Once we have made the connections to the module, we have an initial block that opens a file for writing and, after verifying that it opened successfully, assigns values a pair of values to the two inputs and then prints an error message to the file if the output isn't what was expected. It progresses through all four possible combinations of the inputs and then closes the file.

Finally, we explicitly end the simulation by invoking the $finish system task.

As a teaser to get you to start thinking about the inherent concurrency of Verilog, the order of the module instantiation and the initial block doesn't matter and we could have put them in the opposite order. They are independent "things" that exist within completely in parallel.

If we now run this testbench everything looks fine. It compiles, it runs, the file is written, and the file is empty, meaning that it didn't detect any errors. Life would appear to be good. But just for grins, go back and change all of the conditional expressions so that they should (erroneously) print out error statements by changing the inequality operator (!=) to the equality operator (==). If the test failed before, it has to pass now, right? But if you run the file, you will probably see that it still doesn't writing anything to the file. What is going on? To get more information, place a copy of the following statement after each if() statement (not as part of it, we want it to run each time regardless of the outcome of the test).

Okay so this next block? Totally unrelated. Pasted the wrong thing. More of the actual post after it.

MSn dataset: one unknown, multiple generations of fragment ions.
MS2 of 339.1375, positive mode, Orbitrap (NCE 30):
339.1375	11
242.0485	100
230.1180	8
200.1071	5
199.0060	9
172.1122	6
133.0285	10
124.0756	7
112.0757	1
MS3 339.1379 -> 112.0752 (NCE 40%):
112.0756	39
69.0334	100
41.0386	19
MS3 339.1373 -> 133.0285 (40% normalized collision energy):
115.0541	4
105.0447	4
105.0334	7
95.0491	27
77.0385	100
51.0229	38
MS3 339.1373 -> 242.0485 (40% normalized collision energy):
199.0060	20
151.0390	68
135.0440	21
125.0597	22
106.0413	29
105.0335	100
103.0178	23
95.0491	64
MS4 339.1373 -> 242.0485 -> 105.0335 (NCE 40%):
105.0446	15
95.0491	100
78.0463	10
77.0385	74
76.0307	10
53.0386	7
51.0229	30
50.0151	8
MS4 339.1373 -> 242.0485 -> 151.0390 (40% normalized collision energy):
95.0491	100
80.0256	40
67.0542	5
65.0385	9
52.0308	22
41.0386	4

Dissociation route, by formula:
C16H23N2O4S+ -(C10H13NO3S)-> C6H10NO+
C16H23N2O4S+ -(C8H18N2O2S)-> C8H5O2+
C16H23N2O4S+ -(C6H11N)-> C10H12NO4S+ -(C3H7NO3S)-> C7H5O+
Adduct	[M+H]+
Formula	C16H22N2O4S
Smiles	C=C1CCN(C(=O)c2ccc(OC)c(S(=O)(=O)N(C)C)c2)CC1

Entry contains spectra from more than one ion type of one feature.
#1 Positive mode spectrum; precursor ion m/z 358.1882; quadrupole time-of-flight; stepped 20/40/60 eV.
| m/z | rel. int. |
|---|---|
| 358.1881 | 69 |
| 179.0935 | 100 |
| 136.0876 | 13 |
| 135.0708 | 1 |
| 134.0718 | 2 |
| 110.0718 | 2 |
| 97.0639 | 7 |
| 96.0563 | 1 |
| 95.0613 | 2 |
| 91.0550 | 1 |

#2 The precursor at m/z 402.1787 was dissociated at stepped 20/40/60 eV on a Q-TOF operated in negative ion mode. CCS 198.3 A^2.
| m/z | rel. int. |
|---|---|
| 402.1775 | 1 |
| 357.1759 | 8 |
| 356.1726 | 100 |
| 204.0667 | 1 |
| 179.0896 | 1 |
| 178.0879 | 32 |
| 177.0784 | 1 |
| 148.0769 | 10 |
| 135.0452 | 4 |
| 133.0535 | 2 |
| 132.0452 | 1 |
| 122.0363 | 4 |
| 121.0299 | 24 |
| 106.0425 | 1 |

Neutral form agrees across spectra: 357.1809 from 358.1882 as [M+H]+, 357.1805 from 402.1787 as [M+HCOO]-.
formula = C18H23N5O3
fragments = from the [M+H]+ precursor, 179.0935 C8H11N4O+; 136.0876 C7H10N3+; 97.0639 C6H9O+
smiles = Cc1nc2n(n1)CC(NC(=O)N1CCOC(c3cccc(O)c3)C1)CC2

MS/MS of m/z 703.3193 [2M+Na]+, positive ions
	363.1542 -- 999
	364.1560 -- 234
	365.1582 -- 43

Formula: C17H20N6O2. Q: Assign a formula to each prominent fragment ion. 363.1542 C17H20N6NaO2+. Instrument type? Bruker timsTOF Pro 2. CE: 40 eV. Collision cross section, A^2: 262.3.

$fdisplay(FileID, "C=%H, D=%H, Z=%H", C, D, Z);